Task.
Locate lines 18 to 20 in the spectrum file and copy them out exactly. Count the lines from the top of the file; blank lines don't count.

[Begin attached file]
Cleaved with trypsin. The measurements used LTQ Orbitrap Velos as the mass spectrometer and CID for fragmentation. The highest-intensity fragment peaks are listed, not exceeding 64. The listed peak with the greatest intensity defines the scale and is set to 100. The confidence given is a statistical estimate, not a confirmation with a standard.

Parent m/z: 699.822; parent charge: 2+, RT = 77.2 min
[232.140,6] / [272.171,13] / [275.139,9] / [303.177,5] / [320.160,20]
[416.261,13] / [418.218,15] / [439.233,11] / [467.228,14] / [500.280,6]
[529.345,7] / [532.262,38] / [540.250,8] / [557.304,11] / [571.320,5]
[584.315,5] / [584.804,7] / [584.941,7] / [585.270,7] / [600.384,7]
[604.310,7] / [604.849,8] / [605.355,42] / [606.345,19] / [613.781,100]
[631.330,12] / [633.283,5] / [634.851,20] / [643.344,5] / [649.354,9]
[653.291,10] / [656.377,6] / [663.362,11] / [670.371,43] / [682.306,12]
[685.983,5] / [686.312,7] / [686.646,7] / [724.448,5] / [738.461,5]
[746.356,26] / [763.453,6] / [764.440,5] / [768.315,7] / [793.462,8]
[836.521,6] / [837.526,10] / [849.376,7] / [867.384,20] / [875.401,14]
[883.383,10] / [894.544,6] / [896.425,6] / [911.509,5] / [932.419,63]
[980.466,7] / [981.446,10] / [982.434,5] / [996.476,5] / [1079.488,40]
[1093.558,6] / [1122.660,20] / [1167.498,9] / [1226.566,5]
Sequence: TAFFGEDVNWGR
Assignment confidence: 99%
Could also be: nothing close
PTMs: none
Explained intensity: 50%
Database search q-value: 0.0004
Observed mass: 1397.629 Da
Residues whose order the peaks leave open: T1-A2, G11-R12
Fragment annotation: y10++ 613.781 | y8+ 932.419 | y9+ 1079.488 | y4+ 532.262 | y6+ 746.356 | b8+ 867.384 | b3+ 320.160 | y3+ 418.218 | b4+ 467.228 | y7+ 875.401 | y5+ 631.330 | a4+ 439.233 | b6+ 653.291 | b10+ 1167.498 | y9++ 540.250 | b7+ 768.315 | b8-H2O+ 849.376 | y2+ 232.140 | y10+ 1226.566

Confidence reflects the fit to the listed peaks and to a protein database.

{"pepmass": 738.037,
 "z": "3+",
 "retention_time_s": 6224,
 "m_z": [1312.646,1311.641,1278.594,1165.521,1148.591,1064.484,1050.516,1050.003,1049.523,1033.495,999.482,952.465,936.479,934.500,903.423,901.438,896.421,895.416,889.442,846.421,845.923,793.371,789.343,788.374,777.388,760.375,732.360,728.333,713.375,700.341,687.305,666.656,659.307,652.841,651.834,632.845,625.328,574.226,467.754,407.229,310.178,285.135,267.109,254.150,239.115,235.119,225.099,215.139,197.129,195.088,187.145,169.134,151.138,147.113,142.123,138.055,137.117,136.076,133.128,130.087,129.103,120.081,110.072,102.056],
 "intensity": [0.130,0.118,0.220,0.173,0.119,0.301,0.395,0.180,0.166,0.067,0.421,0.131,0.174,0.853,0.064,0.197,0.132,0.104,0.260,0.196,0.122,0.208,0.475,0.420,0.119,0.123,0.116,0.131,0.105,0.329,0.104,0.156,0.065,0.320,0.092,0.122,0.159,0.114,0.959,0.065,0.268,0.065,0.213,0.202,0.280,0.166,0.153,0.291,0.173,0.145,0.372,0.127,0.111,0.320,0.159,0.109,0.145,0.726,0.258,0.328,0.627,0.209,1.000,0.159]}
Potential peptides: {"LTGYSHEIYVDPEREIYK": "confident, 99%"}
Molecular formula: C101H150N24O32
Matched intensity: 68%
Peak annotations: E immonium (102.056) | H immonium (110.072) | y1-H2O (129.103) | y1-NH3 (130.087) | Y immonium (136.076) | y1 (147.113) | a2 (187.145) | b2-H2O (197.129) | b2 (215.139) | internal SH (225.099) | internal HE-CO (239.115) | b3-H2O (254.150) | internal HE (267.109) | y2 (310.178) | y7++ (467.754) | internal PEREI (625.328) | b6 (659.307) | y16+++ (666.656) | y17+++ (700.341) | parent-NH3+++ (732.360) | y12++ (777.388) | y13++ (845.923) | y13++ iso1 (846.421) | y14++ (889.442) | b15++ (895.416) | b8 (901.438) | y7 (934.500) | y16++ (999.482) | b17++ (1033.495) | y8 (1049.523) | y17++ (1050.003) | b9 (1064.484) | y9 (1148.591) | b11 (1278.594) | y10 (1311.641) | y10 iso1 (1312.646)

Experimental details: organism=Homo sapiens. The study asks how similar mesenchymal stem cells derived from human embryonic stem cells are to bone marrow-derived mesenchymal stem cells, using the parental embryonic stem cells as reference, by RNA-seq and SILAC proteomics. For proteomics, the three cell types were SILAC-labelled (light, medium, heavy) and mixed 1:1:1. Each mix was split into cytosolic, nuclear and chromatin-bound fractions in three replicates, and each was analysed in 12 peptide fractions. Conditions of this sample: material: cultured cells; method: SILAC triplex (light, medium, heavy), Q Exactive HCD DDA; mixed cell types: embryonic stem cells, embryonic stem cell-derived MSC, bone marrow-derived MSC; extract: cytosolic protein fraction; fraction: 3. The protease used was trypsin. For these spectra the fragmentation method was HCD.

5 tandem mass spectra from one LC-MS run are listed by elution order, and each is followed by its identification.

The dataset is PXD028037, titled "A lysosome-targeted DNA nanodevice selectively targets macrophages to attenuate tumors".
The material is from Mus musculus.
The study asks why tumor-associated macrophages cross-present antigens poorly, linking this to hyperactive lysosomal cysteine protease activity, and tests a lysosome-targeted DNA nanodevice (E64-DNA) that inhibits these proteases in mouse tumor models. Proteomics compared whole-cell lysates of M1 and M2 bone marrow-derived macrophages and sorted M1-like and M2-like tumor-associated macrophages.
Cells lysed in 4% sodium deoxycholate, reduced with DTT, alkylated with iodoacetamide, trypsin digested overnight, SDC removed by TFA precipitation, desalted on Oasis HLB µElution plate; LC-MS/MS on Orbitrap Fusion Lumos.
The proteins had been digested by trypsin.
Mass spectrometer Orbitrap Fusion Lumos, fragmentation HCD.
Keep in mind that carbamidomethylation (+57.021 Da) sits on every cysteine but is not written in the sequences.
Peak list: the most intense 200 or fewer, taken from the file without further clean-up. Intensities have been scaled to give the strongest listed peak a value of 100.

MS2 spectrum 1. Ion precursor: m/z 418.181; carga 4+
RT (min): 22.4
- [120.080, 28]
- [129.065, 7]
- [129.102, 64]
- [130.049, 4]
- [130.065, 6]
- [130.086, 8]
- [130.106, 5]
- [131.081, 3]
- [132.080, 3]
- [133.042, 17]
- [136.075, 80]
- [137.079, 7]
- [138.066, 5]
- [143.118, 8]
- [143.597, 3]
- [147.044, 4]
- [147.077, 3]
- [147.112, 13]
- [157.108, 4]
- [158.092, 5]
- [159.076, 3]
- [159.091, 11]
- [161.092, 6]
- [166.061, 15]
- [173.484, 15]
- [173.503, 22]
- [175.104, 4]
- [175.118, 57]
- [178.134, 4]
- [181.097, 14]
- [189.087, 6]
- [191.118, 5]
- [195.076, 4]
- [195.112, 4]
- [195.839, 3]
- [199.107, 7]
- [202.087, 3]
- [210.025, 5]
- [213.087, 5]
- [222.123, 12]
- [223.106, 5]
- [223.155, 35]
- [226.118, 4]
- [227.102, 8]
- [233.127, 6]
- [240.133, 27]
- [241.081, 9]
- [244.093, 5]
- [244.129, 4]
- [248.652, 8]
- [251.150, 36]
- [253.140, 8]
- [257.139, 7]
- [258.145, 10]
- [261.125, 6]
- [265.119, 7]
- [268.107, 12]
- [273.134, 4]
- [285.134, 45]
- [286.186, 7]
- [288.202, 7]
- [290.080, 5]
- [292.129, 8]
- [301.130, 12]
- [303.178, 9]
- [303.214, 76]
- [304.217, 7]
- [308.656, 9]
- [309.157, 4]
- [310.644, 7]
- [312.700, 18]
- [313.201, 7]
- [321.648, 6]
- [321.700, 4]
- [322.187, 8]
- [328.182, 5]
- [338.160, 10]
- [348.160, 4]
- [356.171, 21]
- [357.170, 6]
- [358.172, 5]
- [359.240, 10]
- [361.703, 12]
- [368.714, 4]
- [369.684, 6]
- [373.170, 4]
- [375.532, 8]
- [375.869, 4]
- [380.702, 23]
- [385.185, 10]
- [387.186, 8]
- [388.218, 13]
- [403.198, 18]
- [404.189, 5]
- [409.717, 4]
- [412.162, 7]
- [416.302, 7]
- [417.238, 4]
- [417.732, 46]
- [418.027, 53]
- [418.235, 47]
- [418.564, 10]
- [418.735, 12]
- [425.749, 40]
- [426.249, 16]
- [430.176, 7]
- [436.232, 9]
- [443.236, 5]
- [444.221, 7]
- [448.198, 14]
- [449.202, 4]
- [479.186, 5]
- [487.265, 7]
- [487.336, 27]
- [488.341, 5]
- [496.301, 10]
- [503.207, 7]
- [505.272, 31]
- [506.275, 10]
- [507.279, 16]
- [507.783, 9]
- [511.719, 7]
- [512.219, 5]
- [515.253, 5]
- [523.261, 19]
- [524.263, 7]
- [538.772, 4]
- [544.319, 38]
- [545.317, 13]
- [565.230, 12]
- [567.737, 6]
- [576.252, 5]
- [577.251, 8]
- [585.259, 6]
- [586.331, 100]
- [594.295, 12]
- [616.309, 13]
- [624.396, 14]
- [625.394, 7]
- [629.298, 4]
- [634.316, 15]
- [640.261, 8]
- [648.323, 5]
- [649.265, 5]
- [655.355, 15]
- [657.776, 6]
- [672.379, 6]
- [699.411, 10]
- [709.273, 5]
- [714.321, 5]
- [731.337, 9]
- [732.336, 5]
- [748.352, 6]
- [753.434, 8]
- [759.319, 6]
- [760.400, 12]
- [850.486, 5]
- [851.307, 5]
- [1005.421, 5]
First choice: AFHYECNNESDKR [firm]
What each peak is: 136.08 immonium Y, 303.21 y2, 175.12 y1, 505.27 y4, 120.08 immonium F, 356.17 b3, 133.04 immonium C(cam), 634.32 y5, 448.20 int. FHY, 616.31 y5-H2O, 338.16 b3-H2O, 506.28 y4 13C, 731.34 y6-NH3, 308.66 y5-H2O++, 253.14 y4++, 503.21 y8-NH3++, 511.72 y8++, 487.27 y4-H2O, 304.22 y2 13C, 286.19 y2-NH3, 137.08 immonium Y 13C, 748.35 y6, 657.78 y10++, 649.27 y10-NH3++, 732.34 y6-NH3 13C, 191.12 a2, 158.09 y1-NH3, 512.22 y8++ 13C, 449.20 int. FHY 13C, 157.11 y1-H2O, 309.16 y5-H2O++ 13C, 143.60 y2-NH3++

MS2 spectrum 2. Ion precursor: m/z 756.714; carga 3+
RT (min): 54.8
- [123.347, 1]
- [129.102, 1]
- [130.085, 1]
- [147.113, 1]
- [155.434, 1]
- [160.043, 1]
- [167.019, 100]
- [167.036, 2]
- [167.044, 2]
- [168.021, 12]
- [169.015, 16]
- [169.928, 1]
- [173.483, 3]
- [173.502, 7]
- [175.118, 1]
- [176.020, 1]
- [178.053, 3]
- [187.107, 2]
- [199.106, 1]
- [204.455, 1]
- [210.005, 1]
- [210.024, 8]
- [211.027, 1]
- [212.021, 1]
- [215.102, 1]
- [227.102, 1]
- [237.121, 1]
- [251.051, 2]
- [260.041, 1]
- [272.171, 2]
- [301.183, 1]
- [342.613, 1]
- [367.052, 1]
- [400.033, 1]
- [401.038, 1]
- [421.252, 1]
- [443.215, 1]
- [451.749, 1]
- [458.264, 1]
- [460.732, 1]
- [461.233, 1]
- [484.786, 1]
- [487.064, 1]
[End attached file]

Could also be: nothing close
PTMs: none
Explained intensity: 50%